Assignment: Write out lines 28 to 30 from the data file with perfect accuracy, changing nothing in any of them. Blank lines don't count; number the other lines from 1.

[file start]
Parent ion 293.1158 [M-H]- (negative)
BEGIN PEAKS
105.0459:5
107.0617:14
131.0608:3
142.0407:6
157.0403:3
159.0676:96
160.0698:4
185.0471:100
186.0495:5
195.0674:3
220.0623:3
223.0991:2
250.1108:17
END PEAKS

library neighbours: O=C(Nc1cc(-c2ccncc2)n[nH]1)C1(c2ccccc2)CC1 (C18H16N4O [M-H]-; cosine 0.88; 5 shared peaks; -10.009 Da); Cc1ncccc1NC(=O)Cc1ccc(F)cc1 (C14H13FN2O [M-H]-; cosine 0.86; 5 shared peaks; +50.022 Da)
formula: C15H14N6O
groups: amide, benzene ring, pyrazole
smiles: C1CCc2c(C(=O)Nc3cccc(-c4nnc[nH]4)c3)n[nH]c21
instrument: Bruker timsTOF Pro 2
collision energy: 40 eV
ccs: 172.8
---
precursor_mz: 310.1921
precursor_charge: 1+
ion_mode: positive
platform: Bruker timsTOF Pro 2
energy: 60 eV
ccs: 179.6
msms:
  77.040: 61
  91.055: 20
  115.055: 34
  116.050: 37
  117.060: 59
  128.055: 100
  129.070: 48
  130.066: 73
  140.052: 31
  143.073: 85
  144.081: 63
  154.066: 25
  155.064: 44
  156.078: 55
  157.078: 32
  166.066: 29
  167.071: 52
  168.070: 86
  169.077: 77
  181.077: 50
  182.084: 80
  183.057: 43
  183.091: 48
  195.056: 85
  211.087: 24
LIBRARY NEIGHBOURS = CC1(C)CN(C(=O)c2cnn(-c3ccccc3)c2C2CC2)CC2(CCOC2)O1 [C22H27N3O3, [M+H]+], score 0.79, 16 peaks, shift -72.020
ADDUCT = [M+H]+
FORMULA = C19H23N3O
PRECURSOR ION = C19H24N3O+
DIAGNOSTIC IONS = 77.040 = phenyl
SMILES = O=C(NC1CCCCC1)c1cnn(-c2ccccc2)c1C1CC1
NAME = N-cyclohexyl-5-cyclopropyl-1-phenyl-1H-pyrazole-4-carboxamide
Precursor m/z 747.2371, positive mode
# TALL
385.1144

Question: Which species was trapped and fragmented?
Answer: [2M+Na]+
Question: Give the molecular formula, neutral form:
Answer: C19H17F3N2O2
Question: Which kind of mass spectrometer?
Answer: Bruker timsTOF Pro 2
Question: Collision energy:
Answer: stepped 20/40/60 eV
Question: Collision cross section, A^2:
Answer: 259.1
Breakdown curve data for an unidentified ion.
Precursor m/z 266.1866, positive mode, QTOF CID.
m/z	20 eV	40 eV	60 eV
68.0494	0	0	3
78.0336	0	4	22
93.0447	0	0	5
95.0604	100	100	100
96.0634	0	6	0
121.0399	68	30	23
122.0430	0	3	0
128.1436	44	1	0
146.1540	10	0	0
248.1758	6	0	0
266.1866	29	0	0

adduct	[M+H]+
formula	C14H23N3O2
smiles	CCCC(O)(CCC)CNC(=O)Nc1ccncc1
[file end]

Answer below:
platform: Bruker timsTOF Pro 2
energy: 60 eV
ccs: 179.6